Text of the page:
WHAT THE NUMBERS TELL US
In an old episode of The Simpsons (that’s right, The Simpsons again), Jacques, the suave French bowling instructor/Lothario, tries to woo Marge Simpson. He provocatively asks her to come to brunch. She asks, what’s brunch? He responds, “It’s not quite breakfast, it’s not quite lunch, but it comes with a slice of cantaloupe at the end. You don’t get completely what you would at breakfast, but you get a good meal.”
#ad#Now, I guess I could have found something more appropriate to quote when writing about Kosovo, but, first of all, quotes from Bismarck or Fukuyama cost more money than the suits are paying me, and, second, this is tax time and I got work to do. So, let’s not bitch and moan about it and work with what we’ve got.
I’m constantly being asked to please stop eating off strangers’ plates at restaurants. No wait, that’s not how that sentence was supposed to end. One more time: I’m constantly being asked what the hell we’re doing in Yugoslavia. Is it war? What’s going on? Please, sir, these are my buffalo wings and I don’t know you.
Well, it’s not quite war, it’s not quite peace. But it comes with a lot of misery at the end. You don’t completely get what you would in a war, but you do get a colossal mess at the end.
My Kosovo poll came out decidedly against Clinton’s folly. A majority 56 percent said that this is a huge mistake and we should get out now. About 15 percent of the respondents said that this was the right idea but the wrong way to do it. A tiny group of people (2 percent) actually said this was the right thing to do and the right way to do it. I just hope that the hall nurse is not letting these people use the Internet unsupervised.
Seriously officer, I thought he was done with his meal.
Seriously, the fact that the “bug out” crowd won the poll does not surprise me. That is the natural position of pre-Cold War conservatism. If old sentiments can emerge in Yugoslavia after 500 years, who are we to think that old sentiments won’t rise in our ranks after 50? I’m not disparaging the Robert Taft school of conservatism. But now is not the time to decide.
The most common question I get from people about Kosovo is, “Could someone please explain to me why we’re there.” Many of these people, rightly, would be inclined to support America’s efforts in Yugoslavia if they were persuaded it was necessary. In fact, they’d be willing to support the effort if someone gave them enough reasons to hang the benefit of the doubt on.
Alas, there are lots of good arguments about America’s role in the post-Cold War world. Are we a cop? Was Communism the great exception and now that it’s gone should America retrench to a more nationalist posture? Should we be like the British Empire which, out of principle, chose to abolish slavery wherever they found it, sovereignty be damned? Or should we be like China for most of its history and just worry about our neighbors and our immediate, narrowly defined, interests?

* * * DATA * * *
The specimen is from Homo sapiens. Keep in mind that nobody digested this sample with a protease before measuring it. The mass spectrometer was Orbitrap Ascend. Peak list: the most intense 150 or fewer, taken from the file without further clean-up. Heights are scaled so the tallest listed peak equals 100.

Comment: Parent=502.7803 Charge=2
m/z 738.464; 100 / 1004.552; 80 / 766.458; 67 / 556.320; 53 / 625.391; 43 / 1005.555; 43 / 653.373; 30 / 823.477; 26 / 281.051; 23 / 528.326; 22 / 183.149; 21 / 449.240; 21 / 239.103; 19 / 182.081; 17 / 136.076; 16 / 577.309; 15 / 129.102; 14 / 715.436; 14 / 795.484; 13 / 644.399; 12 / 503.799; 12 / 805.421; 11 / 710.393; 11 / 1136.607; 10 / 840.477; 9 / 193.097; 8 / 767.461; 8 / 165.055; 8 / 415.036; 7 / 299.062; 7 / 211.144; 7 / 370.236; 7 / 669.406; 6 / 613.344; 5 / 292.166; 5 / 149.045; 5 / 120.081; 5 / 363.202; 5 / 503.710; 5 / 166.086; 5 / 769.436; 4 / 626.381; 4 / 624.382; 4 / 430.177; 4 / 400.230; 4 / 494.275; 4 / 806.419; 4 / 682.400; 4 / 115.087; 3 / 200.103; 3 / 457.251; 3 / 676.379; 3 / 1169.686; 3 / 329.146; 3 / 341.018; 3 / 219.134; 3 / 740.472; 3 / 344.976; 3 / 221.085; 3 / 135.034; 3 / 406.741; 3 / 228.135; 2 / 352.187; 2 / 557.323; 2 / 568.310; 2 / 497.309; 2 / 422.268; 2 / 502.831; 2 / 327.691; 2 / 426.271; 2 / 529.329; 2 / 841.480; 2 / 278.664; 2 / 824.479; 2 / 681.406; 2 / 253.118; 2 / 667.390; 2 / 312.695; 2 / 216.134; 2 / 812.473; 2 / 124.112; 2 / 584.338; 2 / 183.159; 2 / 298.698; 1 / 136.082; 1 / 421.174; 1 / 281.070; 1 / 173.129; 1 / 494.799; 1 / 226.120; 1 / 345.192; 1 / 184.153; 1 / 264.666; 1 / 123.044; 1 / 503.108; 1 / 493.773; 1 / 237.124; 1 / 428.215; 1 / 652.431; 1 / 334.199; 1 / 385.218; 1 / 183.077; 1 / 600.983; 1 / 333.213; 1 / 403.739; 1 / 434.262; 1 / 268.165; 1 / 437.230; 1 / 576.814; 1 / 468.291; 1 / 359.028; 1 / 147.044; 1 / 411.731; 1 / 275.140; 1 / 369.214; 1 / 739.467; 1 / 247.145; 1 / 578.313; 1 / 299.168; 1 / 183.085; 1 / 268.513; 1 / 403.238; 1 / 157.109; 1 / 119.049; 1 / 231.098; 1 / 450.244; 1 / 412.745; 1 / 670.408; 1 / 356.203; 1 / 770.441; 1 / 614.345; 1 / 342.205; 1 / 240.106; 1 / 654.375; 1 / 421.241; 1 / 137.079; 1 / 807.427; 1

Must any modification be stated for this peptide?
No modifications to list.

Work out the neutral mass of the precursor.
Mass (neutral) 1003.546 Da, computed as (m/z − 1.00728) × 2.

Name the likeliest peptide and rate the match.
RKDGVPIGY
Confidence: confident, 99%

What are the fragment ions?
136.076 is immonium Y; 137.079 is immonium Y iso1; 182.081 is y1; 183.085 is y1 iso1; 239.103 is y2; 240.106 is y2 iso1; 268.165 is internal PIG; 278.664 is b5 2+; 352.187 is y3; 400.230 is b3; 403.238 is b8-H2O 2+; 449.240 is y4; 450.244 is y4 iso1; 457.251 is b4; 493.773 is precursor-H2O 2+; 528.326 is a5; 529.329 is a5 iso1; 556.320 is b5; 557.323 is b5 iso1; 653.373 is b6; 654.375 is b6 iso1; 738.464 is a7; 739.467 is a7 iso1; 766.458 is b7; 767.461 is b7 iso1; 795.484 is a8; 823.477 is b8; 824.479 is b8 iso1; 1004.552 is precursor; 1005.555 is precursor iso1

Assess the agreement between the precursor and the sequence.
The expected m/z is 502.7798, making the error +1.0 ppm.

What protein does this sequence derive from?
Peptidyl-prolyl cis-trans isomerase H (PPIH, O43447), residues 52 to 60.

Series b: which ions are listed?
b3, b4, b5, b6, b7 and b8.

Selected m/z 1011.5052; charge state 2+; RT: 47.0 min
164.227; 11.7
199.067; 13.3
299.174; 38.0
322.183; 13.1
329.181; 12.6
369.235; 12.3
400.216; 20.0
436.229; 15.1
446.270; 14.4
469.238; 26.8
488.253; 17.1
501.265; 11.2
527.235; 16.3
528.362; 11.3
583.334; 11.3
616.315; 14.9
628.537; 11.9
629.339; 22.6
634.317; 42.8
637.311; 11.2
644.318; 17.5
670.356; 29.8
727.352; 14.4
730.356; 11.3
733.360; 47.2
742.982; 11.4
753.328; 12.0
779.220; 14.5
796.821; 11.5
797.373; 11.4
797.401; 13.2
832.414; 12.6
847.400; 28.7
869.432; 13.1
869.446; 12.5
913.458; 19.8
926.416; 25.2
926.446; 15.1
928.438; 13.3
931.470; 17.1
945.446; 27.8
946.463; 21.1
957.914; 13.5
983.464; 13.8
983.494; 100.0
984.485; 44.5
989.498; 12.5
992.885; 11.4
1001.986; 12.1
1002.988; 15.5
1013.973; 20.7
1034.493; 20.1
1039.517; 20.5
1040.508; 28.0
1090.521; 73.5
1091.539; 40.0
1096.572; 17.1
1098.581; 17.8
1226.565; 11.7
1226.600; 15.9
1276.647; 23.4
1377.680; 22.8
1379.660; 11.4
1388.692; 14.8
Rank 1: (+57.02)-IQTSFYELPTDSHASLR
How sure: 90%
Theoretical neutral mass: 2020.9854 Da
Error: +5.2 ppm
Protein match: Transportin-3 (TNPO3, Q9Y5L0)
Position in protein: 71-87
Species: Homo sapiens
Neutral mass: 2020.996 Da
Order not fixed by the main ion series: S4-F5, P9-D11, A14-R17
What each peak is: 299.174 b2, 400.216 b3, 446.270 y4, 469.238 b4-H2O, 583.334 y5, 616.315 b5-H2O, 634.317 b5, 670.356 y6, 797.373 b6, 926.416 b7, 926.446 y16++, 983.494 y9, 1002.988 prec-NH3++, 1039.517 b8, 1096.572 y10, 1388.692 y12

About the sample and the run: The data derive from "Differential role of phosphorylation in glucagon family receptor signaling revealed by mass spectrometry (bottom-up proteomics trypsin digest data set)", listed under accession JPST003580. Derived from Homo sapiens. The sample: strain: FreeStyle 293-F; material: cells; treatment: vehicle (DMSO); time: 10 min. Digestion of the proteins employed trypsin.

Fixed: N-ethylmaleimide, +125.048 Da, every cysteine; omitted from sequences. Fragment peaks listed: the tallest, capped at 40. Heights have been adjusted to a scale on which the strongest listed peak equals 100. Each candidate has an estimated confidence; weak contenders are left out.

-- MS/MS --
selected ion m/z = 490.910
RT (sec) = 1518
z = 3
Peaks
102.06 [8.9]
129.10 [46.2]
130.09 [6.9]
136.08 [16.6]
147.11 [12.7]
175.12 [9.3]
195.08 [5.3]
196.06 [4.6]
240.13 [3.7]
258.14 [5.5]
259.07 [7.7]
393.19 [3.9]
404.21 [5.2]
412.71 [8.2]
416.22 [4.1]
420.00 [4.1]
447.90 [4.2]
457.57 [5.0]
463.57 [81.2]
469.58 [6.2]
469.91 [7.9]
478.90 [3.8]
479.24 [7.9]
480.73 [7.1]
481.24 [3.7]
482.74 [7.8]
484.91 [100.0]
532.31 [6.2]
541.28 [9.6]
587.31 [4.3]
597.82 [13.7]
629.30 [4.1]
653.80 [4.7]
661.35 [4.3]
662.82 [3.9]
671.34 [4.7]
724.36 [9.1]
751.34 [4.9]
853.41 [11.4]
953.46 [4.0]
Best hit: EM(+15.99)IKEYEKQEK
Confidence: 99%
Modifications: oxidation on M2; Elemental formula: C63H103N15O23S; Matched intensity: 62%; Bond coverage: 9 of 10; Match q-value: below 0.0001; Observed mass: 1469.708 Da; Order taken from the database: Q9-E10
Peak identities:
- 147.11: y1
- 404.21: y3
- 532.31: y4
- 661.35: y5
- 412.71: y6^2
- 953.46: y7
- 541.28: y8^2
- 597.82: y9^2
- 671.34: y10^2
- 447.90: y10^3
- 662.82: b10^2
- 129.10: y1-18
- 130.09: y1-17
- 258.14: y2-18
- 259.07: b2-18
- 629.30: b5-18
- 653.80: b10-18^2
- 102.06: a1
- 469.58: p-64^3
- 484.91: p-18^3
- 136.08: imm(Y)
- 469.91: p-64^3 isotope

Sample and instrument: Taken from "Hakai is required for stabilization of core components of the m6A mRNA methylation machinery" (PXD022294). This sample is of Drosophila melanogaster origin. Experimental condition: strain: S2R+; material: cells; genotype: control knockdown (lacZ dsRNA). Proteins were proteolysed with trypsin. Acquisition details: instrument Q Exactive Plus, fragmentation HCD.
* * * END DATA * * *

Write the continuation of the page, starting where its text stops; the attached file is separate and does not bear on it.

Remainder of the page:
These are all extremely important questions, especially for conservatives who have never fully accepted Wilsonianism. I know I’ve said this before, but this is all academic — for now. The president has hurriedly put the legitimacy of NATO and the United States on the line. We have rallied our allies and we have leveled ultimatums in the eyes of the entire world. In just a couple weeks the heads of state from all the NATO members are coming to Washington to celebrate the most successful military alliance in world history. What an unbelievable joke that will be if some grubby Marxist dictator can send that alliance packing.
Nobody in Washington except the people who actually get to eat the pizza in the Oval Office strategy sessions thinks this isn’t a monumental screw-up on some level. Even the NATO-at-the-gates-of-Pristina crowd think this could have been done a lot better.
What would be the repercussions of simply bugging out right now? We would have attacked a sovereign nation for principles that we allegedly believed in — just not very much. It would be impossible to rally NATO again. Russia’s going to be angry no matter what. But if we pull out now and hand Milosevic a victory (and that is what a pull-out would be), they would convince themselves that our motives were never altruistic. They would simply think we tried to beat up an ally of theirs and couldn’t pull it off. That teaches the worst lesson in the world to Russia — and China, Iraq, North Korea, et al. — that we have unfriendly intentions but we are too weak-willed to implement them. Pat Buchanan, out of honorable and legitimate principle, thinks it matters not “what flag flies over Pristina.” He may be right. But there are, as they say, facts on the ground now. This is an argument to have after we bring the boys home.
HAPPY TAX DAY!
Now, today is tax day. Many of you are taking a few minutes to live in denial before you get back to your computer tax programs or the sea of paper all over the floor. I could run through all sorts of famous tax quotes. Albert Einstein: “The Hardest thing in the world to understand is the income tax.” Emerson: “Of all debts, men are least willing to pay their taxes; what a satire this is on government.”
Or I could treat the readers to my longstanding conviction that election day and tax day should be combined. That way, you could know what you’re paying for. Seriously, we should be able to just write in the candidate on the memo line of the check. Just watch how fast the federal government gets dismantled.
But these don’t help. The government is confiscating your wealth for its schemes and something must be done. I say: Blame the French. Apropos of that:
Coming tomorrow: the top ten reasons to hate the French.